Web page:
March 3, 2010
While Elizabeth is enjoying a well-deserved vacation in the wilds of Wisconsin this week, take a look at what’s she’s been working on these last few months: A New York Times Magazine cover story about the building blocks of good teaching.
The story is centered on Doug Lemov, a founder of the Uncommon Schools charter chain who realized that no matter how much schools tinker with — or even fundamentally restructure — their curriculum, schedule, and use of data, they can still be left with mediocre teaching. So he decided to figure out how to make teachers great.
From Elizabeth’s article:
But what makes a good teacher? There have been many quests for the one essential trait, and they have all come up empty-handed. Among the factors that do not predict whether a teacher will succeed: a graduate-school degree, a high score on the SAT, an extroverted personality, politeness, confidence, warmth, enthusiasm and having passed the teacher-certification exam on the first try. …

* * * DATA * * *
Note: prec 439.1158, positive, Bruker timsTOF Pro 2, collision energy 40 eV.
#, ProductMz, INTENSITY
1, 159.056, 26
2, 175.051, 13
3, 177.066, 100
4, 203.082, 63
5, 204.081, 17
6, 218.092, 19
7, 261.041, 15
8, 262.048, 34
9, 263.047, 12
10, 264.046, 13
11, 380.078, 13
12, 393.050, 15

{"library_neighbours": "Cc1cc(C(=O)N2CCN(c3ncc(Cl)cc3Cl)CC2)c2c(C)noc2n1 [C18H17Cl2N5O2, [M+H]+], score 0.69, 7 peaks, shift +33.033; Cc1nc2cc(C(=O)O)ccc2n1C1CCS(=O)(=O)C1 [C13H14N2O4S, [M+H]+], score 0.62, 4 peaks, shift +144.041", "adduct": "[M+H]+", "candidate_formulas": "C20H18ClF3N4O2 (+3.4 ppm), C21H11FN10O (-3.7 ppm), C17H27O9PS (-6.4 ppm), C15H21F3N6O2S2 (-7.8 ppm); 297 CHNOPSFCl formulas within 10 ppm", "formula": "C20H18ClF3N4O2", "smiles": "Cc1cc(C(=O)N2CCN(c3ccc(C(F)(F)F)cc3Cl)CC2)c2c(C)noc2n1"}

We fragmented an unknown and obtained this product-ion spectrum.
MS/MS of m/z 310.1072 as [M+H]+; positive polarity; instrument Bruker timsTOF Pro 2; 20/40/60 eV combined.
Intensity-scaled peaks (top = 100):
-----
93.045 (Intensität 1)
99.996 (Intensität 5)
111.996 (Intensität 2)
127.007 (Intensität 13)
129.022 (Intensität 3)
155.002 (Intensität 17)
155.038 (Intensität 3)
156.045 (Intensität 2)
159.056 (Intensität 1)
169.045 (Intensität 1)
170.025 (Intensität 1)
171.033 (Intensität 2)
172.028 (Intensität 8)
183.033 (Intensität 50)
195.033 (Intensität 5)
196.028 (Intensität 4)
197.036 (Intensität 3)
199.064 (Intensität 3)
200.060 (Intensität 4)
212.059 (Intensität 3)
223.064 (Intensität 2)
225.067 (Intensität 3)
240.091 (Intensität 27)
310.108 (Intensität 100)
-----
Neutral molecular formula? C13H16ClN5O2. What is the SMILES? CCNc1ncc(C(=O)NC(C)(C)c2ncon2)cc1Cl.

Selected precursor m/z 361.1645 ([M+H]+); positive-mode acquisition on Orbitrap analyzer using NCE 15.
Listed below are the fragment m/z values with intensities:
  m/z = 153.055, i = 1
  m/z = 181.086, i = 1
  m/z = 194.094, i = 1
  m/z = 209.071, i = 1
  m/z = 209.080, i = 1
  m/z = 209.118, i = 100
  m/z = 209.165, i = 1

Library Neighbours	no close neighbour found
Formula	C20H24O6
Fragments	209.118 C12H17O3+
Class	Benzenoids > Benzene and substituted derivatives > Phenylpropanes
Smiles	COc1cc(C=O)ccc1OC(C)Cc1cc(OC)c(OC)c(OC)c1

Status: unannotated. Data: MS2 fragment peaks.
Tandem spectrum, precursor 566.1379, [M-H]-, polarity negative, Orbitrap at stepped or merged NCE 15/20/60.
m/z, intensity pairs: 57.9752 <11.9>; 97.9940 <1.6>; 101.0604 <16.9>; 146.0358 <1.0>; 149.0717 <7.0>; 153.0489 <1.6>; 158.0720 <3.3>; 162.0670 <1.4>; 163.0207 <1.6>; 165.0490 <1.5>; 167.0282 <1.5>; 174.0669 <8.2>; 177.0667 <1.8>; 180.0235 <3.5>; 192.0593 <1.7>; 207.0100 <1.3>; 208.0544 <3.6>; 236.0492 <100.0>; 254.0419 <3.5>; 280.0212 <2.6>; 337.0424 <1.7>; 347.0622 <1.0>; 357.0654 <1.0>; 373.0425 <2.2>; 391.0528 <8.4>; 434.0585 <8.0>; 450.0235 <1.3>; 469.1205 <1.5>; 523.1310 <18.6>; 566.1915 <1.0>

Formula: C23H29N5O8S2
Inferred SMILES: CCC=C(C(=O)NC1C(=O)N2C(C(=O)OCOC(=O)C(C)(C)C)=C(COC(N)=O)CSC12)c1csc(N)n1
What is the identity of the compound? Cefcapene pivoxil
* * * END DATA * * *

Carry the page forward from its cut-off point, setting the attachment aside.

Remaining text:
When Doug Lemov conducted his own search for those magical ingredients, he noticed something about most successful teachers that he hadn’t expected to find: what looked like natural-born genius was often deliberate technique in disguise. “Stand still when you’re giving directions,” a teacher at a Boston school told him. In other words, don’t do two things at once. Lemov tried it, and suddenly, he had to ask students to take out their homework only once.
It was the tiniest decision, but what was teaching if not a series of bite-size moves just like that?